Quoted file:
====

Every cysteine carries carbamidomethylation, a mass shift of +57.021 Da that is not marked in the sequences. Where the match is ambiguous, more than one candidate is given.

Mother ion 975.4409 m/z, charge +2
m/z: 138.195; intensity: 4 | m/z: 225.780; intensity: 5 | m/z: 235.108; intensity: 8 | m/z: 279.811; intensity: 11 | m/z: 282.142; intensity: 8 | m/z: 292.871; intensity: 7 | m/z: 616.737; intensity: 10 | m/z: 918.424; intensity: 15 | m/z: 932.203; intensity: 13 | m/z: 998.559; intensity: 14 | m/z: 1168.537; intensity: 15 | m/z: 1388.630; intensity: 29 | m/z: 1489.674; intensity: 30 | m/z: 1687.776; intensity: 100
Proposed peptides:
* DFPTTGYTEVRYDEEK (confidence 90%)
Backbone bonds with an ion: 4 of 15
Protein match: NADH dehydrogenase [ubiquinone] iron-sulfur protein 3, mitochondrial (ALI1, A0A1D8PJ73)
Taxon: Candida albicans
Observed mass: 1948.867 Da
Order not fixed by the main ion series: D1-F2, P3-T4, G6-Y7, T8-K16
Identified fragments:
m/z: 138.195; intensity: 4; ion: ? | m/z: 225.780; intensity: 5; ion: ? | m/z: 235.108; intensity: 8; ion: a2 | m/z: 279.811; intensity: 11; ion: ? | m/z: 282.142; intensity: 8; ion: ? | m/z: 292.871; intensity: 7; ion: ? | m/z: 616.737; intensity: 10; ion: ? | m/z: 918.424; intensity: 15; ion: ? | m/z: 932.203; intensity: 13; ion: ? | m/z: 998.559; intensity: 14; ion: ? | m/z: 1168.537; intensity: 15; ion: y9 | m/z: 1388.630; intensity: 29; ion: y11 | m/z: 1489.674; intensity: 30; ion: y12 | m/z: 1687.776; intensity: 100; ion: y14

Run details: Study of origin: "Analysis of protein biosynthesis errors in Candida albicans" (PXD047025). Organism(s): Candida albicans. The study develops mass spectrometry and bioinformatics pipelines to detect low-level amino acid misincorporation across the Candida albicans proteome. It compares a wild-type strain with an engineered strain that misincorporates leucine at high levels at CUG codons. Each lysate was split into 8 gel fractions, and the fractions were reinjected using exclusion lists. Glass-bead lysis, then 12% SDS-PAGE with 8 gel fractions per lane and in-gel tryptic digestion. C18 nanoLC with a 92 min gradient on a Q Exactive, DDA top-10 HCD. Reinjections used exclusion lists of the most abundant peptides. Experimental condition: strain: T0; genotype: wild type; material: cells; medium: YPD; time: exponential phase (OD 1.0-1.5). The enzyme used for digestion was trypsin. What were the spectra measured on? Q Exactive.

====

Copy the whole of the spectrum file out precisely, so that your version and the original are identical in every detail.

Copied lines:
Every cysteine carries carbamidomethylation, a mass shift of +57.021 Da that is not marked in the sequences. Where the match is ambiguous, more than one candidate is given.

Mother ion 975.4409 m/z, charge +2
m/z: 138.195; intensity: 4 | m/z: 225.780; intensity: 5 | m/z: 235.108; intensity: 8 | m/z: 279.811; intensity: 11 | m/z: 282.142; intensity: 8 | m/z: 292.871; intensity: 7 | m/z: 616.737; intensity: 10 | m/z: 918.424; intensity: 15 | m/z: 932.203; intensity: 13 | m/z: 998.559; intensity: 14 | m/z: 1168.537; intensity: 15 | m/z: 1388.630; intensity: 29 | m/z: 1489.674; intensity: 30 | m/z: 1687.776; intensity: 100
Proposed peptides:
* DFPTTGYTEVRYDEEK (confidence 90%)
Backbone bonds with an ion: 4 of 15
Protein match: NADH dehydrogenase [ubiquinone] iron-sulfur protein 3, mitochondrial (ALI1, A0A1D8PJ73)
Taxon: Candida albicans
Observed mass: 1948.867 Da
Order not fixed by the main ion series: D1-F2, P3-T4, G6-Y7, T8-K16
Identified fragments:
m/z: 138.195; intensity: 4; ion: ? | m/z: 225.780; intensity: 5; ion: ? | m/z: 235.108; intensity: 8; ion: a2 | m/z: 279.811; intensity: 11; ion: ? | m/z: 282.142; intensity: 8; ion: ? | m/z: 292.871; intensity: 7; ion: ? | m/z: 616.737; intensity: 10; ion: ? | m/z: 918.424; intensity: 15; ion: ? | m/z: 932.203; intensity: 13; ion: ? | m/z: 998.559; intensity: 14; ion: ? | m/z: 1168.537; intensity: 15; ion: y9 | m/z: 1388.630; intensity: 29; ion: y11 | m/z: 1489.674; intensity: 30; ion: y12 | m/z: 1687.776; intensity: 100; ion: y14

Run details: Study of origin: "Analysis of protein biosynthesis errors in Candida albicans" (PXD047025). Organism(s): Candida albicans. The study develops mass spectrometry and bioinformatics pipelines to detect low-level amino acid misincorporation across the Candida albicans proteome. It compares a wild-type strain with an engineered strain that misincorporates leucine at high levels at CUG codons. Each lysate was split into 8 gel fractions, and the fractions were reinjected using exclusion lists. Glass-bead lysis, then 12% SDS-PAGE with 8 gel fractions per lane and in-gel tryptic digestion. C18 nanoLC with a 92 min gradient on a Q Exactive, DDA top-10 HCD. Reinjections used exclusion lists of the most abundant peptides. Experimental condition: strain: T0; genotype: wild type; material: cells; medium: YPD; time: exponential phase (OD 1.0-1.5). The enzyme used for digestion was trypsin. What were the spectra measured on? Q Exactive.